The 2016 abstention aroused furor in Israel and in the US Congress as well, both Republicans and leading Democrats, including proposals to defund the UN in retaliation for the world’s crime. Israeli Prime Minister Netanyahu denounced Obama for his “underhanded, anti-Israel” actions. His office accused Obama of “colluding” behind the scenes with this “gang-up” by the UNSC, producing particles of “evidence” that hardly rise to the level of sick humor. A senior Israeli official added that the abstention “revealed the true face of the Obama administration,” adding that “now we can understand what we have been dealing with for the past eight years.”

Reality is rather different. Obama has in fact broken all records in support for Israel, both diplomatic and financial. The reality is described accurately by Middle East specialist of the Financial Times David Gardner: “Mr Obama’s personal dealings with Mr Netanyahu may often have been poisonous, but he has been the most pro-Israel of presidents: the most prodigal with military aid and reliable in wielding the US veto at the Security Council… The election of Donald Trump has so far brought little more than turbo-frothed tweets to bear on this and other geopolitical knots. But the auguries are ominous. An irredentist government in Israel tilted towards the ultra-right is now joined by a national populist administration in Washington fire-breathing Islamophobia.”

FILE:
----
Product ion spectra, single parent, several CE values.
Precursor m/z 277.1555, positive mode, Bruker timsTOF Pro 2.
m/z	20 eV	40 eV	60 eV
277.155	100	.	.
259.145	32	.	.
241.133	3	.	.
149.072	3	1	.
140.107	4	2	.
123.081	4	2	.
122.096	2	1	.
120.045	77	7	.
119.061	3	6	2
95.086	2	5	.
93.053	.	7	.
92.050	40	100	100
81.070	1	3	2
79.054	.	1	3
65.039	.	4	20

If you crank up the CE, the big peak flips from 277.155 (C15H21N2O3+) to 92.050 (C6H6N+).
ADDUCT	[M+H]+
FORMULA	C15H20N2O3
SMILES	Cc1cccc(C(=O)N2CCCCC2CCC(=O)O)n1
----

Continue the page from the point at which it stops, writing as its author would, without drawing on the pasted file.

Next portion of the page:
Public commentary on Obama’s decision and Kerry’s justification was split. Supporters generally agreed with Thomas Friedman that “Israel is clearly now on a path toward absorbing the West Bank’s 2.8 million Palestinians….posing a demographic and democratic challenge.” In a New York Times review of the state of the two-state solution defended by Obama-Kerry (and UNSC 2334) and threatened with extinction by Israeli policies, Max Fisher asks “Are there other solutions?” He then turns to the possible alternatives, all “multiple versions of the so-called one-state solution” that poses the “demographic and democratic challenge” of too many Arabs – perhaps soon a majority – in a “Jewish and democratic state.”